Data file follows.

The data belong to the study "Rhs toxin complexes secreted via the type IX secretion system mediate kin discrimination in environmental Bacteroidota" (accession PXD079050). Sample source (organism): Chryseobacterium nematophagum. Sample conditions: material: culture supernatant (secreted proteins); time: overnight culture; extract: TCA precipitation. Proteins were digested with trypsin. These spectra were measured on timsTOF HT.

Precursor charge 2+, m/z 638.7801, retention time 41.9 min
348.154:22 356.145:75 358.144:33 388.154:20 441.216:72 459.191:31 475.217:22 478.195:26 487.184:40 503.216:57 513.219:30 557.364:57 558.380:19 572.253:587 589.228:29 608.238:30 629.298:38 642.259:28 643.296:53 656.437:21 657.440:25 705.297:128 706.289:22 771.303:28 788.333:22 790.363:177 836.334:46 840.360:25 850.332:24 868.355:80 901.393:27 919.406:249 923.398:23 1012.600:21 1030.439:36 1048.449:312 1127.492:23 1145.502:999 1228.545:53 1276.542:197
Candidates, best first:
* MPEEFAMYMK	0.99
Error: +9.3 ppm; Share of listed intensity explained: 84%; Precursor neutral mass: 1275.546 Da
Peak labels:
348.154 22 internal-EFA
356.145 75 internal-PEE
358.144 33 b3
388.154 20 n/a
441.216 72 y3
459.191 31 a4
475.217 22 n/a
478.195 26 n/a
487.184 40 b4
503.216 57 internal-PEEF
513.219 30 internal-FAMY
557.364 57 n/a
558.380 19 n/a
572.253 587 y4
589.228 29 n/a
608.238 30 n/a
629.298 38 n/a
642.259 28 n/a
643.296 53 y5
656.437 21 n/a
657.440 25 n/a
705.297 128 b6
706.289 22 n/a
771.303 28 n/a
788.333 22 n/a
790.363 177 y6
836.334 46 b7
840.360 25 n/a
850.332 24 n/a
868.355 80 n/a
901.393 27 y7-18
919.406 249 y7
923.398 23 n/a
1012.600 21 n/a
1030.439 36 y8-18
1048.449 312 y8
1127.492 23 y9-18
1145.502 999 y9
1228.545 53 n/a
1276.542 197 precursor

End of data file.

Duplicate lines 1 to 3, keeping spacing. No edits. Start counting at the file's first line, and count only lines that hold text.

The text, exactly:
The data belong to the study "Rhs toxin complexes secreted via the type IX secretion system mediate kin discrimination in environmental Bacteroidota" (accession PXD079050). Sample source (organism): Chryseobacterium nematophagum. Sample conditions: material: culture supernatant (secreted proteins); time: overnight culture; extract: TCA precipitation. Proteins were digested with trypsin. These spectra were measured on timsTOF HT.

Precursor charge 2+, m/z 638.7801, retention time 41.9 min
348.154:22 356.145:75 358.144:33 388.154:20 441.216:72 459.191:31 475.217:22 478.195:26 487.184:40 503.216:57 513.219:30 557.364:57 558.380:19 572.253:587 589.228:29 608.238:30 629.298:38 642.259:28 643.296:53 656.437:21 657.440:25 705.297:128 706.289:22 771.303:28 788.333:22 790.363:177 836.334:46 840.360:25 850.332:24 868.355:80 901.393:27 919.406:249 923.398:23 1012.600:21 1030.439:36 1048.449:312 1127.492:23 1145.502:999 1228.545:53 1276.542:197